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Etymology 1[edit]

From Middle English thonderynge, þoundryng, equivalent to thunder +‎ -ing.



  1. present participle of thunder
    • 1749, [John Cleland], “(Please specify the letter or volume)”, in Memoirs of a Woman of Pleasure [Fanny Hill], London: [] G. Fenton [i.e., Fenton and Ralph Griffiths] [], OCLC 731622352:
      ...Mr. Crofts (that was the name of my brute) was gone out of the house, after waiting till he had tired his patience for Mrs. Brown's return, they came thundering up-stairs...


thundering (comparative more thundering, superlative most thundering)

  1. Of, pertaining to, or accompanied by thunder.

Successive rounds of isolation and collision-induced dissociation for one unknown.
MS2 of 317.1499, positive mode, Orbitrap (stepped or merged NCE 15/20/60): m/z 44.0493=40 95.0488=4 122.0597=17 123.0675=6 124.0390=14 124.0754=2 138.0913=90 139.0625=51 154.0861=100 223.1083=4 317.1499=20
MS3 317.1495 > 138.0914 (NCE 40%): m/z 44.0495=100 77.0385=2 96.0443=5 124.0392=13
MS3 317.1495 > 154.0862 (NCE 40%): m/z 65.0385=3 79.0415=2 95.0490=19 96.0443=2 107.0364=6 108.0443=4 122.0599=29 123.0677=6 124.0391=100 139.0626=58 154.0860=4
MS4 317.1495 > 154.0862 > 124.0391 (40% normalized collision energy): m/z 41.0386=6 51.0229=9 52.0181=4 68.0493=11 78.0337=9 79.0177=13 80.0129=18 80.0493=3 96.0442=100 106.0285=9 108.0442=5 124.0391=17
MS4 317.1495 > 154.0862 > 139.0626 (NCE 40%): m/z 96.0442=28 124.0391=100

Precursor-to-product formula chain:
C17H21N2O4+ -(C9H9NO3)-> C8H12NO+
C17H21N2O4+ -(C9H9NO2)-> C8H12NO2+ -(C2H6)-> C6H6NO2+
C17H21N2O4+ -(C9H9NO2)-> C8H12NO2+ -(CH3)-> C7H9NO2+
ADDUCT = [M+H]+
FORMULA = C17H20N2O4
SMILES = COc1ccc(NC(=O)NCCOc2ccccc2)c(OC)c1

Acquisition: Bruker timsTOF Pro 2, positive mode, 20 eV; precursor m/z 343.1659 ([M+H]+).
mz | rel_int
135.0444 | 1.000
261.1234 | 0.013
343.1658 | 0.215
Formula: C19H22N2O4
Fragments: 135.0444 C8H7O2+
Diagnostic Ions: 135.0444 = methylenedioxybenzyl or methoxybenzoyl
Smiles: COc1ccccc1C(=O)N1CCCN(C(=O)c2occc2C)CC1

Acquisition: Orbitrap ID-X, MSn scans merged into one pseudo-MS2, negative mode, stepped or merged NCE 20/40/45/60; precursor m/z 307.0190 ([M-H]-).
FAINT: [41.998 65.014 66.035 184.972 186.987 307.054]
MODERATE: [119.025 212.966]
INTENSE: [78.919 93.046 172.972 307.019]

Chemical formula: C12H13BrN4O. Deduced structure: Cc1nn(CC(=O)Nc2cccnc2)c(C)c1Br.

2. Producing a noise or effect like thunder; thunderous.
  3. (colloquial) Very great; extraordinary.
    • 1927, G. K. Chesterton, The Secret of Father Brown
      “I think it had a thundering lot to do with the story I am considering now,” said Father Brown.

Etymology 2[edit]

From Middle English thundryng, þondring, from Old English þunring (thundering; thunder), equivalent to thunder +‎ -ing.


thundering (plural thunderings)

  1. A loud percussive sound, like thunder.
    • 1833, Bela Bates Edwards, Memoir of the Rev. Elias Cornelius, page 275:
      I listened while God seemed to speak through the thunderings of the great cataract before me.
  2. (archaic) A thunderstorm.